. Forty-five states and the District of Columbia have passed laws allowing charter schools to be established, and the number of students attending these schools has more than doubled in a decade. Magnet schools, which allow students to focus on a specific learning track, have also developed. There are currently over 4,000 operating in the country.
Private schools are also available in each state, but charge tuition. Thirty states now offer programs that make scholarships or tuition assistance available to families. Of the 30 states, 21 offer an official scholarship program. Iowa, Wisconsin, Illinois, Indiana, Ohio, Louisiana, Alabama and South Carolina offer both scholarship and state deduction programs, schoolchoiceweek.com reported. .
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Virtual learning is always a popular choice for families. About 375,000 K-12 students attended a full-time online school in 2019-20. The number jumped to 656,000 for the 2020-2021 school year. The figures for the 2022-2023 school year are not yet known.
“These are huge wins for American families, but proponents of school choice shouldn’t let their understandable euphoria turn into complacency,” said Jason Bedrick, a research fellow at the Heritage Foundation’s Center for Education Policy. “Defenders of the status quo are vigorously mounting a counteroffensive to delay, stall and reverse choice reforms. We have entered the ‘Empire Strikes Back’ phase of the school choice struggle.”
In July, a West Virginia judge struck down a law that would have channeled state money into a program that incentivized families to pull their children out of public schools. Kanawha County Circuit Court Judge Joanna Tabit ruled that the Hope Scholarship Voucher Program violated the state’s constitutional mandate to provide “a comprehensive and effective system of free schools.” The voucher program was supposed to go into effect this school year, and more than 3,000 students had been approved to receive about $4,300 each during the program’s inaugural cycle.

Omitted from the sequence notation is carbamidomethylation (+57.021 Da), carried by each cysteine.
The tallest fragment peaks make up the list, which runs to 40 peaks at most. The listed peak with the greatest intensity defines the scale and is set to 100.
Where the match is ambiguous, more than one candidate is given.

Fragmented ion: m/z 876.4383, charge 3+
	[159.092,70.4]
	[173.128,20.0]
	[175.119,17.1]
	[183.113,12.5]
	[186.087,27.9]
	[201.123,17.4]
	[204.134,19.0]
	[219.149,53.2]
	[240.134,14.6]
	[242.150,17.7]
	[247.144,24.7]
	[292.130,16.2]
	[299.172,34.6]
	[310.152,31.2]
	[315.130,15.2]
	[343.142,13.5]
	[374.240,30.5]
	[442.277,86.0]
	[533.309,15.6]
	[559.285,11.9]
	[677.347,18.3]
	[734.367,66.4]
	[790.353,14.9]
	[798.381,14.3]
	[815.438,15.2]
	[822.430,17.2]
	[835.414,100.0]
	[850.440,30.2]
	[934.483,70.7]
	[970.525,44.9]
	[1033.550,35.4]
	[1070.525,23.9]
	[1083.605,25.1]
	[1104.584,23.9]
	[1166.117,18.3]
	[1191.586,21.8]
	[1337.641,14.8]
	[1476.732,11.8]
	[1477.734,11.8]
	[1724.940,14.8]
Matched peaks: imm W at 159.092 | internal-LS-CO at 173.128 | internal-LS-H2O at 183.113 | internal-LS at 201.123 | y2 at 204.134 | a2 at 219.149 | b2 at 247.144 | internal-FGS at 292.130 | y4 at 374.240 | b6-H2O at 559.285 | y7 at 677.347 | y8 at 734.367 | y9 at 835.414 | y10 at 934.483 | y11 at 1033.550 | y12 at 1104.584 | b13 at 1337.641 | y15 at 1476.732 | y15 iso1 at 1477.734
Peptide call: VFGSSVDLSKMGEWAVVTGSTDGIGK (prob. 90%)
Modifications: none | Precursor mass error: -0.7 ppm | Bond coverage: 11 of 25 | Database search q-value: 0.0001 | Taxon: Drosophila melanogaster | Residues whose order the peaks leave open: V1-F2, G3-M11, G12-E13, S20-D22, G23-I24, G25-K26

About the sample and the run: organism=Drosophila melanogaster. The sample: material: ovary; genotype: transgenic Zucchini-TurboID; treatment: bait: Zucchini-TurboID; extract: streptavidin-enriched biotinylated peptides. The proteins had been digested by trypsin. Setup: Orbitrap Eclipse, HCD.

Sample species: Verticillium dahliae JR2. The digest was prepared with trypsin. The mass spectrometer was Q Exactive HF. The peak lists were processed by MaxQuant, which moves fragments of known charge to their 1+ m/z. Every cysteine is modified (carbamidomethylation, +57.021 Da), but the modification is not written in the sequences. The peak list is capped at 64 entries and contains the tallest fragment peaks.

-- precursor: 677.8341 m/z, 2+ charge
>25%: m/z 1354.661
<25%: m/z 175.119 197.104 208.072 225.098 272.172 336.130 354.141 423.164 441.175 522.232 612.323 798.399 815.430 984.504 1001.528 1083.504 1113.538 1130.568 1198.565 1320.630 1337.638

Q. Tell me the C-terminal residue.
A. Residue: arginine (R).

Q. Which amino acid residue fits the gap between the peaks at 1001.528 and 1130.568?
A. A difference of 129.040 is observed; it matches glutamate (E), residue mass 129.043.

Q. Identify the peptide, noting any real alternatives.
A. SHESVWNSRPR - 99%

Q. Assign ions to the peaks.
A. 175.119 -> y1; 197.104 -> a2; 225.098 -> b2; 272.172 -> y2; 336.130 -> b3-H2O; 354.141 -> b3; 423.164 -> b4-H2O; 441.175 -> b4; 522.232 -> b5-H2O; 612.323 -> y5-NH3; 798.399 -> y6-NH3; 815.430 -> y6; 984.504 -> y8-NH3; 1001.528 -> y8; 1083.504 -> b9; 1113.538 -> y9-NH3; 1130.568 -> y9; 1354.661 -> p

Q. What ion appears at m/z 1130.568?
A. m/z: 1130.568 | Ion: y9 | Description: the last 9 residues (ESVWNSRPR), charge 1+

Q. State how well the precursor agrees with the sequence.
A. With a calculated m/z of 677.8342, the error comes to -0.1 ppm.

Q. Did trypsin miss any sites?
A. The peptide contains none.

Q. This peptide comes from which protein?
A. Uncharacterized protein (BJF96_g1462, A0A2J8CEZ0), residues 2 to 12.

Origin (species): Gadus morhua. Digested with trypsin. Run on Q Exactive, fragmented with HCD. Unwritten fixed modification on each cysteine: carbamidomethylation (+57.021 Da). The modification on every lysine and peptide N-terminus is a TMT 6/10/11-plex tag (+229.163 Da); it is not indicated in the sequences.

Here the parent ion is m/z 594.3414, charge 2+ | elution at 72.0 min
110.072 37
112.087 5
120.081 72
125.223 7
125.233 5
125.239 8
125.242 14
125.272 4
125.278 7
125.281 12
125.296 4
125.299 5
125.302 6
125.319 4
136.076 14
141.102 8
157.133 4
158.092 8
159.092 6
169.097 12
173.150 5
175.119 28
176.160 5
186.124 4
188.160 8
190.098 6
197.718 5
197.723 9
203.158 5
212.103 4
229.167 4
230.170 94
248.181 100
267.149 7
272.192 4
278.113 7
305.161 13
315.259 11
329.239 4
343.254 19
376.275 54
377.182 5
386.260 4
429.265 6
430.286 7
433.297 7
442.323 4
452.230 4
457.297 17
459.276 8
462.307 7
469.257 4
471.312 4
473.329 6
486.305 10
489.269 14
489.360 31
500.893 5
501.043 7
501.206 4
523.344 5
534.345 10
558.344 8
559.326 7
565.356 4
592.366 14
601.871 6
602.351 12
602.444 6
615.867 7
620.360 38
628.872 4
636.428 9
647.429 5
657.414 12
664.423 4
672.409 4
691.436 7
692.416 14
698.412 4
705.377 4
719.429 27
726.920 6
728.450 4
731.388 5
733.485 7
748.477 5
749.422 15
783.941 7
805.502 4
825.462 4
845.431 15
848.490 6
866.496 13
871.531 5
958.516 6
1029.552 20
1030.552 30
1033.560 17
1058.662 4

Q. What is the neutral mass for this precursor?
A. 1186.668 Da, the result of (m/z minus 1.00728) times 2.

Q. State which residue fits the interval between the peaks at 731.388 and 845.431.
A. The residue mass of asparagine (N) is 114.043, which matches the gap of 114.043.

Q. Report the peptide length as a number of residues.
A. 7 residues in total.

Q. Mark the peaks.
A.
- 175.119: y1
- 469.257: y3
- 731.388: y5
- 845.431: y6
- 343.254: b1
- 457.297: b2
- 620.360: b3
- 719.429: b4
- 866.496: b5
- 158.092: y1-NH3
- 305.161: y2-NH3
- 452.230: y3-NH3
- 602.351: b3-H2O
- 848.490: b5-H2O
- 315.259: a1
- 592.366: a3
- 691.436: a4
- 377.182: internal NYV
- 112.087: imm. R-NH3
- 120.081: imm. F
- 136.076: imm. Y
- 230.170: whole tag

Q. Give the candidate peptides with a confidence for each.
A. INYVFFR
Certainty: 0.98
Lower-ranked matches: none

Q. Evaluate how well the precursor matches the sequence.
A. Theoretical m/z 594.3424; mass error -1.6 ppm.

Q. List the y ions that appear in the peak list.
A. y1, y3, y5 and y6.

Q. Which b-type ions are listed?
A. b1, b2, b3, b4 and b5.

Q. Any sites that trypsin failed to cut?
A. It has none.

MORE THAN 3,000 WEST VIRGINIA STUDENTS MAY MISS SCHOOL CHOICE PROGRAM
Dale Lee, president of West Virginia’s largest teachers’ union, told the Associated press that parents have the right to choose whether they want their children to be homeschooled or send them to a private school, but that the state should not use taxpayers’ money to fund it.
“It’s one thing to allow parents to choose where to educate their children, but it’s quite another when we divert them from our public schools with public money as an incentive.”
West Virginia Attorney General Patrick Morrisey appealed. The case is expected to go to the state’s new intermediate appeals court, but could end up in the West Virginia Supreme Court.
Despite the growth of school choice in several states, some public school teachers Washington Examiner spoken in Virginia, Florida and Georgia described it as nothing but a veiled attempt to take money out of public schools and put it into private schools that can select and reject applicants based on the color of their skin, gender, religious beliefs and affiliations.
Opponents also argue that Republican-led legislatures pushed through bills to expand charter schools and voucher programs during the COVID-19 pandemic without putting safeguards in place to ensure that students, their families and taxpayers are protected against “discrimination, corruption and fraud”. which have sometimes tarnished alternative schooling options.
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They also point to disturbing figures. For example, seven states are publicly funding home schools with little or no checks on teaching quality or tracking student progress, according to a report by the Network for Public Education, an advocacy group that supports public schools. traditionally funded. Nineteen states do not require voucher school teachers to be certified, while 26 states do not require voucher students to take the same state tests as their public and charter school peers.